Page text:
BCLL is characterized by the uncontrolled proliferation and accumulation of degenerated CD5+ B cells in the bone marrow, blood, lymph nodes, liver, and spleen. Tumor cells don't mature appropriately and are unable to fulfill their function in the immune system. They do, however, displace functional cells and form solid tumors that interfere with organ function. These cells' reduced ability to undergo apoptosis accelerates this process. Accordingly, BCLL patients may develop bone marrow failure with cytopenias, lymphadenopathy and immunodeficiency, as well as hepatomegaly and splenomegaly.
Mutations and chromosomal aberrations inducing the degeneration of B cells generally affect key regulators of cell cycle and apoptosis, and these gene defects facilitate the persistence of additional mutations. The typical genome of BCLL has been estimated to include about 2,000 molecular lesions, with only a few mutations occurring at a relatively high frequency .
Considerable knowledge gaps regarding the etiology of BCLL hamper the development of prevention guidelines. Metaprophylaxis, however, does play a major role in the management of BCLL. Most patients suffer from immune dysregulation and propensity to infections, and complications of infections account for as much as 60% of disease-related deaths . In this context, the following recommendations can be given:
Treatment-specific recommendations have been elaborated, too. The interested reader is referred to the respective review published by Tadmor et al. .
According to the classification of the World Health Organization, BCLL is a type of non-Hodgkin lymphoma and mature B-cell neoplasm  . It tends to follow an indolent course, and diagnoses are often made incidentally. Nevertheless, life-threatening complications may arise from disease-related bone marrow failure and transformation into an aggressive lymphoma. Although the clinical outcome has been associated with a series of parameters, the search for useful prognostic markers with high predictive power has not yet been concluded . At the same time, intense research is focused on the development of drugs that allow for long-term disease control and even cure while minimizing the impact of side effects  .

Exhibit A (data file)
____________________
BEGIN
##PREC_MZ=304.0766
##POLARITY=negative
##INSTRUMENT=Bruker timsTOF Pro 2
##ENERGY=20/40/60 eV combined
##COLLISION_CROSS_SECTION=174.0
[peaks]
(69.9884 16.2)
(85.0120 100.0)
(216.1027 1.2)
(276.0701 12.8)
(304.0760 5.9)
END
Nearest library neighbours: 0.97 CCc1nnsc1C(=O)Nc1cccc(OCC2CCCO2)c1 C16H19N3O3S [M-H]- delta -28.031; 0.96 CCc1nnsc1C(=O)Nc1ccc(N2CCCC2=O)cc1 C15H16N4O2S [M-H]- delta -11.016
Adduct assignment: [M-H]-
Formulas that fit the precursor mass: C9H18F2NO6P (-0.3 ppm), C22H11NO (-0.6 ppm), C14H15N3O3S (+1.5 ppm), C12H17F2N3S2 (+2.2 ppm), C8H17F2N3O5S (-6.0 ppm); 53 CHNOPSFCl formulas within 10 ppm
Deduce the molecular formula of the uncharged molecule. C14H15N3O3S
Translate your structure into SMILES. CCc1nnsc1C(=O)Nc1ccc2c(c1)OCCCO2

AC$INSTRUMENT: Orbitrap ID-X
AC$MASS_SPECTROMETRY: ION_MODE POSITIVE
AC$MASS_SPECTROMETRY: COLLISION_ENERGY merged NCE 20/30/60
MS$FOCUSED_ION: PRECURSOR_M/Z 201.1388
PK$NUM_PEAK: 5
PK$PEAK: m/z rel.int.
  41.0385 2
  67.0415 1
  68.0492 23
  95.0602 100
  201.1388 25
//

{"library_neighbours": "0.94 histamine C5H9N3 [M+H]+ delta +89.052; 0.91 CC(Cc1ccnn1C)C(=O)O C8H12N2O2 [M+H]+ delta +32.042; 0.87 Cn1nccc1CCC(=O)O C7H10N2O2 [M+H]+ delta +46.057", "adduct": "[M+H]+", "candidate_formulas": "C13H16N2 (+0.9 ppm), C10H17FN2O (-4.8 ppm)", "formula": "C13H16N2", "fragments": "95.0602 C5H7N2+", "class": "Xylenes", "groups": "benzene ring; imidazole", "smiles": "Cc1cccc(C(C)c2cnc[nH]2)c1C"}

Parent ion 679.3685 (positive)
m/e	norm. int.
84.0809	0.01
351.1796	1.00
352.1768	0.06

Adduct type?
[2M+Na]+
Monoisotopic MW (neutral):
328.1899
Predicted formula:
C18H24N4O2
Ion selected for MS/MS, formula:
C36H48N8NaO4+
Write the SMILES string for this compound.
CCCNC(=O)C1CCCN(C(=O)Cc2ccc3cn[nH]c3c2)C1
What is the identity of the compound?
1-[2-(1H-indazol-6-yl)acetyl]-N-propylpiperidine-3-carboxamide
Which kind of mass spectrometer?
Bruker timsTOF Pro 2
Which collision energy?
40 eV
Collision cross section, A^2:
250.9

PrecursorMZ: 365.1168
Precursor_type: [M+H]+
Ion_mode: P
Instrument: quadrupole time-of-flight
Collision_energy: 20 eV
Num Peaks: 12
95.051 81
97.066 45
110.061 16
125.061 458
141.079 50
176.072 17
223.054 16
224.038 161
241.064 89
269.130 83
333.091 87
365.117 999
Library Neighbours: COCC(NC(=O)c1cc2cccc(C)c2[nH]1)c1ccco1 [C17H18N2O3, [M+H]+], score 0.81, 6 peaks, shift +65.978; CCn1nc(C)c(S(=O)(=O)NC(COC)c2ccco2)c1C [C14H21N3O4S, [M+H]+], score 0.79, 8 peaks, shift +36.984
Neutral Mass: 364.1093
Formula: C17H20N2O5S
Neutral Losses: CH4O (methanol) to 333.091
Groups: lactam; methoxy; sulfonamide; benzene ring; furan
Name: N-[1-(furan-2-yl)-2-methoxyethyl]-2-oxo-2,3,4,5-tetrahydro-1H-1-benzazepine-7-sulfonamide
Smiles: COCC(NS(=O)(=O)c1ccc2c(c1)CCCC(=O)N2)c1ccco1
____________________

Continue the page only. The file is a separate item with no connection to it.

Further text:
As of today, treatment is generally delayed until the onset of symptoms, but essential time may be lost in cases of high-risk BCLL: Here, patients might benefit from an early initiation of therapy. One major challenge is to identify these patients; another one consists in the provision of effective and well-tolerated treatment to the majority of those affected by BCLL.
B-cell chronic lymphocytic leukemia (BCLL) is one of the most common types of leukemia and thus a form of blood cancer. It is mostly diagnosed in the elderly and tends to follow an indolent course. Accordingly, BCLL patients may remain asymptomatic for prolonged periods of time. Incidental diagnoses are common and are usually based on hematological studies yielding abnormal results.
Therapy may not be required before the onset of symptoms. In this context, it is important to thoroughly characterize tumor cells, to carry out a detailed risk assessment in order to prepare a personalized treatment plan. Most patients respond well to therapy and experience partial or even complete relief from symptoms.